Hyperparathyroidism is a disease that predominantly affects the female population. A new study conducted by a group of Italian researchers demonstrates the relationship between mild primary hyperparathyroidism and increased cardiovascular risk.

We discuss this with Dr. Stella Bernardi, a researcher in Endocrinology at the Department of Medical Sciences, University of Trieste (Italy), who coordinated the study with colleagues from Cattinara Hospital in Trieste and the University of Padua.

Dr. Bernardi, please explain what hyperparathyroidism is.

“Hyperparathyroidism is a pathology characterized by an abnormal secretion of a hormone called parathormone. This condition is generally related to an adenoma, which is a benign nodule on one of the four parathyroid glands that are located behind the thyroid gland.

The hyperparathyroidism has as its first targets the bones and kidneys, weakening the first through a process of demineralization, which increases the calcium in the blood circulation and in the urine with consequent risk of kidney stones. In severe forms of the disease, the calcium in the blood increases significantly, causing further disturbances to the osteomuscular system of the gastrointestinal tract to the neurological system. In these cases, the action required is the removal of the parathyroid.

There are various forms of hyperparathyroidism; our study focused on mild primary hyperparathyroidism, which affects up to 11% of the female population of menopausal age. This form is not associated with marked increases in calcium, so the patient has no major complaints, but there’s still an increased risk of both osteoporosis and kidney stones.”

What did you find with your study?

“The patients with mild primary hyperparathyroidism also have an increased cardiovascular risk, so it’s important to treat this disease.

The premise behind this study is that although it was known that parathormone had effects on both blood vessels and the heart, effects that are well demonstrated in severe forms of hyperparathyroidism, the relationship between mild primary hyperparathyroidism and cardiovascular risk was unclear. Therefore, we wondered whether mild primary hyperparathyroidism was also associated with alterations in the cardiovascular system.

To answer that question, we performed a meta-analysis study published in The Journal of Clinical Endocrinology & Metabolism and picked up by Physician’s Weekly.”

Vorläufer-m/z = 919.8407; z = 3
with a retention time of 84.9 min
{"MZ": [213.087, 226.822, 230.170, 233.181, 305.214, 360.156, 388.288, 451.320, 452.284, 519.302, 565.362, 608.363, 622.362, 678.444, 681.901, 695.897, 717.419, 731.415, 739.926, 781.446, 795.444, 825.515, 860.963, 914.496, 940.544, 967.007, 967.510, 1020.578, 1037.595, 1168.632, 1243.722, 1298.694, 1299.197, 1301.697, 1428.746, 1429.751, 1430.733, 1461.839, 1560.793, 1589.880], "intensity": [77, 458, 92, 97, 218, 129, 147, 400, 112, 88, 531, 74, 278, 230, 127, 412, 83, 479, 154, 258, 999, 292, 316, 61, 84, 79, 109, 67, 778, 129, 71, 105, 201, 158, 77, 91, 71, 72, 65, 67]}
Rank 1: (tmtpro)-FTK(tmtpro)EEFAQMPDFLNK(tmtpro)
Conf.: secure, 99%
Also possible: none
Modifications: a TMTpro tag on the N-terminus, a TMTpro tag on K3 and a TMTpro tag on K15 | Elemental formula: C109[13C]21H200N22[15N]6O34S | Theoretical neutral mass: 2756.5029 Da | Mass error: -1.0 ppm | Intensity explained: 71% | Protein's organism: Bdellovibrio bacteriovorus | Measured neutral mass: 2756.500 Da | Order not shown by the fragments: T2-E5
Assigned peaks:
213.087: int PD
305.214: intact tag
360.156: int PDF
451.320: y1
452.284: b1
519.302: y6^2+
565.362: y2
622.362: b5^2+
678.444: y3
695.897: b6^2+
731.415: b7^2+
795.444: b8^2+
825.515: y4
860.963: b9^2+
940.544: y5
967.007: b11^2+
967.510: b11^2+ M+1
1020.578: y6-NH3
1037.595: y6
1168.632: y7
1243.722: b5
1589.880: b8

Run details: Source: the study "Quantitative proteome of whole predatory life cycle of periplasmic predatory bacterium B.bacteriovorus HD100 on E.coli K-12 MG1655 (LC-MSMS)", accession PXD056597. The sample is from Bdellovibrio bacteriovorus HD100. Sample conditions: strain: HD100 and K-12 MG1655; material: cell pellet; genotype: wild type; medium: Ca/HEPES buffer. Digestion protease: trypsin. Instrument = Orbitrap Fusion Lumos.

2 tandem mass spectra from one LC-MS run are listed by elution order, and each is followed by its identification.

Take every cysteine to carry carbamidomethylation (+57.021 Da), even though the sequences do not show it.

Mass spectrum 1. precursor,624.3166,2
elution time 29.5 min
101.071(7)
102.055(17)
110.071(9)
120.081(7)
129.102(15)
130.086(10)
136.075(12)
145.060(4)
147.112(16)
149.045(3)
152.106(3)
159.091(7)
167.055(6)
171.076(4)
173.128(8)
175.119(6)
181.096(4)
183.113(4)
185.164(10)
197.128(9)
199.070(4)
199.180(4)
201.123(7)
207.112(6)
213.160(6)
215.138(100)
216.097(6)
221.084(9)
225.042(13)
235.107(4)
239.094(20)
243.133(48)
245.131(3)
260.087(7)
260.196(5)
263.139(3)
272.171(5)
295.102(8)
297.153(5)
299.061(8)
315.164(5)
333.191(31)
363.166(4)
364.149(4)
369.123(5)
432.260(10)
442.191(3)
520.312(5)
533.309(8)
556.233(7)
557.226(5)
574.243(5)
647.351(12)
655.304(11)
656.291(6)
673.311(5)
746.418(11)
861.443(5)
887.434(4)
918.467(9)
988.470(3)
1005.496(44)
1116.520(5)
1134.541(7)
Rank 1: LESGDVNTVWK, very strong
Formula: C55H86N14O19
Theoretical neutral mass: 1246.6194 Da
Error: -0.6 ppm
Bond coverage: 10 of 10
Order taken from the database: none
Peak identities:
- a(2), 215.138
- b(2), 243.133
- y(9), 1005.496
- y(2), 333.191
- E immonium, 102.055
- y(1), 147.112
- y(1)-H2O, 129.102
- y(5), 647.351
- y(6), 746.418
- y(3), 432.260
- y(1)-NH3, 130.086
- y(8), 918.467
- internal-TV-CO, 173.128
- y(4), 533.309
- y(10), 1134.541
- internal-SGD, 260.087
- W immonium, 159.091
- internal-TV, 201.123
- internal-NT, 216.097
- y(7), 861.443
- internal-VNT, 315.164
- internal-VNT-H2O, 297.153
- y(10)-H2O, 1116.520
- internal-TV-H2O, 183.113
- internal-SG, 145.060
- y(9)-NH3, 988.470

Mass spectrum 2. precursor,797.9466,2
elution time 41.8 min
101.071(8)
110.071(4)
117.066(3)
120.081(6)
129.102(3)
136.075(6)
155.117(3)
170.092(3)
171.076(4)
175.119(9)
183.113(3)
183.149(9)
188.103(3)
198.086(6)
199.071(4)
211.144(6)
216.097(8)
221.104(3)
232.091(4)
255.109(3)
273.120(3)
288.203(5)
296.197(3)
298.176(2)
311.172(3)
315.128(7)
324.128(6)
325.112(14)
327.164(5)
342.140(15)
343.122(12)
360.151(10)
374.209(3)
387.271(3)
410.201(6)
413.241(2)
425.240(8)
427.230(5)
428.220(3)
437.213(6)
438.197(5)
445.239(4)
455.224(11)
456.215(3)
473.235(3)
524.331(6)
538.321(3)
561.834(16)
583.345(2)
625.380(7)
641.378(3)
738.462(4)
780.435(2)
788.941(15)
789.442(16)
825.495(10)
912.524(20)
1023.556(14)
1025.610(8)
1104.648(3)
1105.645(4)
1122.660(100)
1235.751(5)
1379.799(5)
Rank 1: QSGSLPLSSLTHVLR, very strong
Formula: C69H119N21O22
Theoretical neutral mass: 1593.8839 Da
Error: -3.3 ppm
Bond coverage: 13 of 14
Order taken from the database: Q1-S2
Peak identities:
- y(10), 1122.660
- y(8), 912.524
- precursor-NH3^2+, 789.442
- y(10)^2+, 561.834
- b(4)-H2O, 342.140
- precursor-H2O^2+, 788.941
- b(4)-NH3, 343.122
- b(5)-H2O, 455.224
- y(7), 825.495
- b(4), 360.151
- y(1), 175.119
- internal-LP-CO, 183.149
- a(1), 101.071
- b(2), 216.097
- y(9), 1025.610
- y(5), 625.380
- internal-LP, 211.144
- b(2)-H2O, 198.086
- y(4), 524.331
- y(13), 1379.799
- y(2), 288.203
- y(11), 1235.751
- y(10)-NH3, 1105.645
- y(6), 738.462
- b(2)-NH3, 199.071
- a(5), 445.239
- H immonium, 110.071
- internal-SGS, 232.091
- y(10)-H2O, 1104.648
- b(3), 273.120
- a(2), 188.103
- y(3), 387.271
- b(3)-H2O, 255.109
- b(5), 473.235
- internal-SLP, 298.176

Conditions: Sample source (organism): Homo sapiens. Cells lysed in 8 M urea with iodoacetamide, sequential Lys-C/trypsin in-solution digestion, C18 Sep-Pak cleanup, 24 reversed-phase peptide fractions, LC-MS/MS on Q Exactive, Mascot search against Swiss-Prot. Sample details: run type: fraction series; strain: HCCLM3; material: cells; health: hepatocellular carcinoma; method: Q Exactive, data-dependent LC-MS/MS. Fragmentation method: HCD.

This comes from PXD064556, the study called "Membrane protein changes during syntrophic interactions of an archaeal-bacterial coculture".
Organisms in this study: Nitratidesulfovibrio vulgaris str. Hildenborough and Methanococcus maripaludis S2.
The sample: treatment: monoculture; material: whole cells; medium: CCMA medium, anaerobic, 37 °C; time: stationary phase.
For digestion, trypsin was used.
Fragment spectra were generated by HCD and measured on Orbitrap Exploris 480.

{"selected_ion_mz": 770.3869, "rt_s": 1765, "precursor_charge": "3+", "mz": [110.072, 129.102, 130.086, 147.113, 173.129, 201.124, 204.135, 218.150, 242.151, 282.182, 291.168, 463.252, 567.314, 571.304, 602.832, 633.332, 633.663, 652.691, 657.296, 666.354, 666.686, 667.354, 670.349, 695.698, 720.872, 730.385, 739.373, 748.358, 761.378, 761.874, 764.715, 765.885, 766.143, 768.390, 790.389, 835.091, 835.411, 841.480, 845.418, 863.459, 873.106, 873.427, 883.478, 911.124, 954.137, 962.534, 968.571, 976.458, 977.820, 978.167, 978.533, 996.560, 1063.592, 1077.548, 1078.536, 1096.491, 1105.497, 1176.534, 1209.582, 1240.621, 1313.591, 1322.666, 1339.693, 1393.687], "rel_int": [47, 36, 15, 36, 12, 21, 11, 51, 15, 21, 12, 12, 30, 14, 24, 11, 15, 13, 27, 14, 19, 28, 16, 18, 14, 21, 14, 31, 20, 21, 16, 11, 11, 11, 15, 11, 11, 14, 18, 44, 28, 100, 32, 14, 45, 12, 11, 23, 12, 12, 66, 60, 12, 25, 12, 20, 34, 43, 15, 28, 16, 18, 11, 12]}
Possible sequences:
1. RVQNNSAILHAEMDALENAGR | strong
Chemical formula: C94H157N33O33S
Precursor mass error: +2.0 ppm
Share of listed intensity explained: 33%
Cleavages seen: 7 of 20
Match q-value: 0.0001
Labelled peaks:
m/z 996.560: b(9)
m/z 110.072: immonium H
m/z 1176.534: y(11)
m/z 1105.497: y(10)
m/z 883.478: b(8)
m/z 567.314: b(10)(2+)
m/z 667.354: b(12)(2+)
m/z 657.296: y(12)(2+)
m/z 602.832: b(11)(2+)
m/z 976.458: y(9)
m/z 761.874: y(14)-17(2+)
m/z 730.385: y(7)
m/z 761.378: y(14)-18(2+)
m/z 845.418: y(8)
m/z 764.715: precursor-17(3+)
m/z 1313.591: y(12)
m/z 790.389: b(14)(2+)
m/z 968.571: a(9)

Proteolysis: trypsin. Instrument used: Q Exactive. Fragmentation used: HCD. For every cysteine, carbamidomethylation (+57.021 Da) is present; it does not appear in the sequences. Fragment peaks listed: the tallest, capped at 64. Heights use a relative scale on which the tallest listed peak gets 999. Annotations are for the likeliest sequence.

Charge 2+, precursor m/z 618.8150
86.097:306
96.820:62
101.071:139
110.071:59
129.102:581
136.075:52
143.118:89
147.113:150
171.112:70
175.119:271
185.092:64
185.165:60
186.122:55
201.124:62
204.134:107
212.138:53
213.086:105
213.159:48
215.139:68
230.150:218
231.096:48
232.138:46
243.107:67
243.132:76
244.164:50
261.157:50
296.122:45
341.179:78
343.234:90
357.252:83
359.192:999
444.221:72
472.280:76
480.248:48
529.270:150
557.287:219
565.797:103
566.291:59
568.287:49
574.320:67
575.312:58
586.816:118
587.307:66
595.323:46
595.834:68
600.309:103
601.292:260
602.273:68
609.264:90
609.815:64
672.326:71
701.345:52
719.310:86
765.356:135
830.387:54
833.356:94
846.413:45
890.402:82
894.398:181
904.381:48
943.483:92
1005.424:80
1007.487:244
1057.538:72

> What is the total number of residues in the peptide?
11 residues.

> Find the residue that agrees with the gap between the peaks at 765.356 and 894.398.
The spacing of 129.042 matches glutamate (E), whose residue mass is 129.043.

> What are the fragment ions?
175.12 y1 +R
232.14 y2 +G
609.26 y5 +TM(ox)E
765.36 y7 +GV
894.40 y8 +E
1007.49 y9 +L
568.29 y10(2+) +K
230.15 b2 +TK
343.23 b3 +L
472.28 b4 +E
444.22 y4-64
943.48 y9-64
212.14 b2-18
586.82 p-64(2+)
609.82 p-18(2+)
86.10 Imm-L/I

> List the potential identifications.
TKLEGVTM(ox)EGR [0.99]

Please explain more about what a meta-analysis study is.

“A meta-analysis study is a statistical methodology that is used to solve a problem whose results are conflicting. Through meta-analysis you analyze all the existing data and allow a synthesis of it in order to reach a conclusion. In our specific case, through meta-analysis we’ve shown that parathormone, even in forms of mild primary hyperparathyroidism, leads to stiffening of the vessels which is a cardiovascular risk factor. In addition, we also found a significant correlation between parathyroid removal and reduced arterial stiffness (which underlies cardiovascular damage).

I’d like to point out that ours is the first study to use meta-analysis to make a connection between mild primary hyperparathyroidism and arterial stiffness. The important thing is that mild primary hyperparathyroidism is the most common form of hyperparathyroidism and therefore the cardiovascular consequences can affect a significant number of people, especially postmenopausal women (see here for more on cardiovascular disease in women).”

What future developments do you see for this research?

“It will be necessary to confirm this data on an expanded population with randomized trials, so that we can confirm our observations and statistical analysis. Above all, it will be necessary to establish thresholds, for example, to operate on a patient who shows an increase in urinary calcium, there’s a well-defined threshold to which we refer. Similarly, for bones we have a reference value of demineralization, beyond which the patient has the parathyroid removed. To date, there is no reference value of arterial stiffness to be able to determine when it’s necessary to operate on the patient with mild primary hyperparathyroidism.

Another important aspect to which we hope to contribute with further studies is to verify what impact mild primary hyperparathyroidism (and parathyroidectomy) may have on patients with increased cardiovascular risks, such as diabetics.

All of this I believe will lead to a change in guidelines that don’t currently include cardiovascular risk assessments in patients with mild primary hyperparathyroidism.”

One last question: is it fair to call this approach an example of personalized medicine?

“Exactly. Establishing the exact correlation between mild primary hyperparathyroidism and existing diseases, and also based on other characteristics such as gender, family history and age, will lead us to establish the best treatment for the individual patient.”

This post is also available in: Italiano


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